OTTAWA (Reuters) - Canada swung to an unexpected trade deficit in February as exports tumbled by the most in nearly a year, suggesting economic momentum may have hit a speed bump and giving the Bank of Canada room to maintain its cautious stance next week.
Following three consecutive months of surpluses, Canada posted a trade gap of C$972 million ($724 million), Statistics Canada said on Tuesday, short of economists’ expectations for a surplus of C$500 million. January was revised down to a surplus of C$421 million from the initially reported C$807 million.
The value of exports fell 2.4 percent, the biggest decrease since March 2016, with declines widespread. Excluding energy products, exports were down 2.4 percent.
The Canadian dollar extended declines against the greenback following the data. [CAD/]
Recent encouraging data had bolstered expectations first-quarter growth could top the central bank’s forecast of 2.5 percent. Economists said growth was still set to beat that.
Nick Exarhos, economist at CIBC Capital Markets, said he was still expecting growth of about 3.5 percent in the first quarter, though the trade numbers could weigh on growth in February.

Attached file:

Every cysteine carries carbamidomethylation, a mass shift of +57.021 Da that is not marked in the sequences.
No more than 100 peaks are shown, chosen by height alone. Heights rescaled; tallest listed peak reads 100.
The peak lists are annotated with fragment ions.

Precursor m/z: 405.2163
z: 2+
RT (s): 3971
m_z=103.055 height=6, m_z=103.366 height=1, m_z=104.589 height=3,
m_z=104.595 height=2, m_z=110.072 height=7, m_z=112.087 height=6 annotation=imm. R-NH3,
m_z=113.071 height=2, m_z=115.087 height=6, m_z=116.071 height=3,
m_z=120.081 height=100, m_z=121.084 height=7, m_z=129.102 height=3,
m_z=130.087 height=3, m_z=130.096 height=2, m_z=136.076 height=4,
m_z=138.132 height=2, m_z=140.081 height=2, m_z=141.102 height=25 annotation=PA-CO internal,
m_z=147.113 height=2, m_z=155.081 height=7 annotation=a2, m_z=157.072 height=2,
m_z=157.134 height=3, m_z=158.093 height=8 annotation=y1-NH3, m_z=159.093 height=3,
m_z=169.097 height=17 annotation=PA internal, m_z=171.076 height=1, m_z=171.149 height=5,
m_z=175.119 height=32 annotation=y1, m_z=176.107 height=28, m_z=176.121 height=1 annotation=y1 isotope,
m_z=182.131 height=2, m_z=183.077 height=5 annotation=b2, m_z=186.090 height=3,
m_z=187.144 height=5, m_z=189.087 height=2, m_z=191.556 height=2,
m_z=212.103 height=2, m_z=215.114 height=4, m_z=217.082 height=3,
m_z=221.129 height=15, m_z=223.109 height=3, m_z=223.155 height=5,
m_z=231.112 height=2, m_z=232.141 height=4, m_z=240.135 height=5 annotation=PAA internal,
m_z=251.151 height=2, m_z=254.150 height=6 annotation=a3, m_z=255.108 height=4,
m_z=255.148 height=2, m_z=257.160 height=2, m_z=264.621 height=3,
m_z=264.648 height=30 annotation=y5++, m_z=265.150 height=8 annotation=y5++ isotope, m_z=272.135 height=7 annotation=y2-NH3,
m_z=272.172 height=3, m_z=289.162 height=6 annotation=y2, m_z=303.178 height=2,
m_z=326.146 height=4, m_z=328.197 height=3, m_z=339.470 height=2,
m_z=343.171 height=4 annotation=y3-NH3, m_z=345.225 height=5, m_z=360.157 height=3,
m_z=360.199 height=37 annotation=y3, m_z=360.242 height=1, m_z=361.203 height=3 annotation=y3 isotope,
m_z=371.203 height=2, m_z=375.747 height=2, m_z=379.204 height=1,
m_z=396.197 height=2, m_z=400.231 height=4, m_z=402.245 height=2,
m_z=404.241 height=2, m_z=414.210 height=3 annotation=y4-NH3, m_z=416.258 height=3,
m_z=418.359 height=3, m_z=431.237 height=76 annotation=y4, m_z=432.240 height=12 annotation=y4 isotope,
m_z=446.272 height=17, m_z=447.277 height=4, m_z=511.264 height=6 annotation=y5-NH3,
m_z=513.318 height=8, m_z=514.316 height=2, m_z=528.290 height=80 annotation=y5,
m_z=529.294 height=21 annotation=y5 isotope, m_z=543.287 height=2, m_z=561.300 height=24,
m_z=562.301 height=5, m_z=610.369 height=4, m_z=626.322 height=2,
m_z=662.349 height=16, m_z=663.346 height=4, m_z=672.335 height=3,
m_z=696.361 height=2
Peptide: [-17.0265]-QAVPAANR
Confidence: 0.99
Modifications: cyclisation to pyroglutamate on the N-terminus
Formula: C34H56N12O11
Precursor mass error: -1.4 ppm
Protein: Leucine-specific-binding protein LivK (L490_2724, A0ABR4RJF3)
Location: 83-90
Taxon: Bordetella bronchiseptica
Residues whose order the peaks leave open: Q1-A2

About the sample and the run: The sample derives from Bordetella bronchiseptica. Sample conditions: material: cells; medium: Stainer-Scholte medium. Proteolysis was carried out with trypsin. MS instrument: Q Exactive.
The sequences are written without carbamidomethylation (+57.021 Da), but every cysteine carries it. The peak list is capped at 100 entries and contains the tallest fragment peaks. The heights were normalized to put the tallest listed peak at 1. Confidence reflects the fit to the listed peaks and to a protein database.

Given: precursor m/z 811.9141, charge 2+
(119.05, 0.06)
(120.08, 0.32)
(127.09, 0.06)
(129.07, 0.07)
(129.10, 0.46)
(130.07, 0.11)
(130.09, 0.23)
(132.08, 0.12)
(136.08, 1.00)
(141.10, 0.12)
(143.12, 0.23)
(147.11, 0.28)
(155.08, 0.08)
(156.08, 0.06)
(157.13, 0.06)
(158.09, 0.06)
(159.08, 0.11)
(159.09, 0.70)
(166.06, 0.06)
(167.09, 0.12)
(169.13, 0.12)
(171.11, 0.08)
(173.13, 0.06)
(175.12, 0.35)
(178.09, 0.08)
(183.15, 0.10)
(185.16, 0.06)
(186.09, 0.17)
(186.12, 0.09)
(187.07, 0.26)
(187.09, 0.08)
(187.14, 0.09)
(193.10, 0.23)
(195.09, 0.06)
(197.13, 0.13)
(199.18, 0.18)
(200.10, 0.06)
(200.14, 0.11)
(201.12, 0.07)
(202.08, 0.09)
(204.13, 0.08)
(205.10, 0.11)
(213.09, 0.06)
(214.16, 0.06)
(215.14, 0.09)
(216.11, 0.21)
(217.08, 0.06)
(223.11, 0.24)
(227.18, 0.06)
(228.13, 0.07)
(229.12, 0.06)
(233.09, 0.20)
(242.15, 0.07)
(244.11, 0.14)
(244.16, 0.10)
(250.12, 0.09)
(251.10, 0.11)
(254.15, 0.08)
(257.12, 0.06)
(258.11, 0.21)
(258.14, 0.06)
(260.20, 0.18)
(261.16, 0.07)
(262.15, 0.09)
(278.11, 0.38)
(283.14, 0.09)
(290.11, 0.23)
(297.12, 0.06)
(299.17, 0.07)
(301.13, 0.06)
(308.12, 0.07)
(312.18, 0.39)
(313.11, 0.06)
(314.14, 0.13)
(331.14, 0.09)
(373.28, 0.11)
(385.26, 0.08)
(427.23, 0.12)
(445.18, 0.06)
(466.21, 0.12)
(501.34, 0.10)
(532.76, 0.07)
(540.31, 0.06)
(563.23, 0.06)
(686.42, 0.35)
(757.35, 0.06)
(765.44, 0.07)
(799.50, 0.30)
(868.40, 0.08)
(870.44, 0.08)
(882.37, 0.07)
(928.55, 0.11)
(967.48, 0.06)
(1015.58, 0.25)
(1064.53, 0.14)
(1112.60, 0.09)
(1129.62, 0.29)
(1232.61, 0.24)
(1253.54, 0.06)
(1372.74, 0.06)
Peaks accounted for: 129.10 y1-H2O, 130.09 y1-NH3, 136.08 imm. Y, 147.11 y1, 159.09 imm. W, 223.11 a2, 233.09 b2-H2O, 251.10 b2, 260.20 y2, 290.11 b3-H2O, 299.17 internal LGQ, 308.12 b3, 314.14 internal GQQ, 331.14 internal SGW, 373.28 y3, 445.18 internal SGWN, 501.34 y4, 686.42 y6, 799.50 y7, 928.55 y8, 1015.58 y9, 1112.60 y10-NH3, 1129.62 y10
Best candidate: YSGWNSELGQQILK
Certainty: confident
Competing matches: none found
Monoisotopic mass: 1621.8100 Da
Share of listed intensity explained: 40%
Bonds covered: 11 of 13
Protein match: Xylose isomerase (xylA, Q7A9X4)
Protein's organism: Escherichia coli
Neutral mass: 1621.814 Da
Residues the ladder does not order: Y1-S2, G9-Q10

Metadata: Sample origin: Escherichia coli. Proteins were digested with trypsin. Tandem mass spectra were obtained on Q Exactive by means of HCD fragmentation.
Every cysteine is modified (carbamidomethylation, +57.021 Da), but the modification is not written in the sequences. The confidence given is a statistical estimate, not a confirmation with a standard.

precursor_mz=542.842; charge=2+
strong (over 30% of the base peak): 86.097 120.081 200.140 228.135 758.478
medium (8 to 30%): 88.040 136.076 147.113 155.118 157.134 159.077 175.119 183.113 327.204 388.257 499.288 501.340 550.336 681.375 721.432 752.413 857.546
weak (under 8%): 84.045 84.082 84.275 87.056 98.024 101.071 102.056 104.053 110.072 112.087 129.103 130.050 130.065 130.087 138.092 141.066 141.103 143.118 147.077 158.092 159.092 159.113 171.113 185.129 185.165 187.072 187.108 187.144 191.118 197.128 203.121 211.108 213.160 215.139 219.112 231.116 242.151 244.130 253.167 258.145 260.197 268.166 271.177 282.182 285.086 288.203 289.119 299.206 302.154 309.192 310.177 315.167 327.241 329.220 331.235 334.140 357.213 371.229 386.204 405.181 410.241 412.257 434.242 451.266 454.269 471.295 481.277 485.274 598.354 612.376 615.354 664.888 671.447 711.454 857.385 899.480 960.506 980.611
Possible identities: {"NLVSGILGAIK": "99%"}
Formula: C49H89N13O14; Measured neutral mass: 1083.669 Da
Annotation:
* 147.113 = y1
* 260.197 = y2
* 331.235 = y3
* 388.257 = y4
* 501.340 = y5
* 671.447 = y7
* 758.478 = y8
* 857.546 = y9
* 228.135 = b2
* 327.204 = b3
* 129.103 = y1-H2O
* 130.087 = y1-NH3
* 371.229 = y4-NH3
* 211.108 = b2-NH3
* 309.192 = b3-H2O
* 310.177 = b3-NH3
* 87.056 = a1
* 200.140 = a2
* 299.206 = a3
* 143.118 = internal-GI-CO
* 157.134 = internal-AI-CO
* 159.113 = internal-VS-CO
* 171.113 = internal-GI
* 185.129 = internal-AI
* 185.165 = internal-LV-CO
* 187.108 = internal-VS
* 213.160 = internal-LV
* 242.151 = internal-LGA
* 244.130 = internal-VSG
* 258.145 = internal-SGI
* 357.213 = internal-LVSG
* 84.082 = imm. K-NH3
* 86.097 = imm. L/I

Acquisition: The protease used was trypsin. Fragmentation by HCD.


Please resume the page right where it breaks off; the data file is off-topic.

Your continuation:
The Bank of Canada has downplayed the recent better-than-expected data and Governor Stephen Poloz said last week the economy has a lot more room to grow.
While the central bank will have to acknowledge some of the economic outperformance when it meets next week, it will likely continue to focus on the excess capacity in the economy and downside risks to the outlook, said Exarhos.
“The Bank of Canada has highlighted we’ve been here before, where things have looked good at the start of the year if only to melt away in the second half,” Exarhos said. “They’ve noted they’re not going to make policy decisions on a short stretch of data.”
The bank is expected to hold interest rates at 0.50 percent. BOCWATCH
Exports in the farm, fishing and food products sector slumped 10.6 percent, with canola contributing the most to the decline. Exports of aircraft and transportation equipment and parts fell 15.2 percent, led by a drop in aircraft shipments.
Exports to the United States, Canada’s biggest trading partner, declined 1.2 percent with decreases across categories, the statistics agency said. Exports to countries other than the United States fell 5.9 percent, including lower exports to China, mainly due to the decrease in canola.
Reporting by Leah Schnurr; Editing by W Simon and Meredith Mazzilli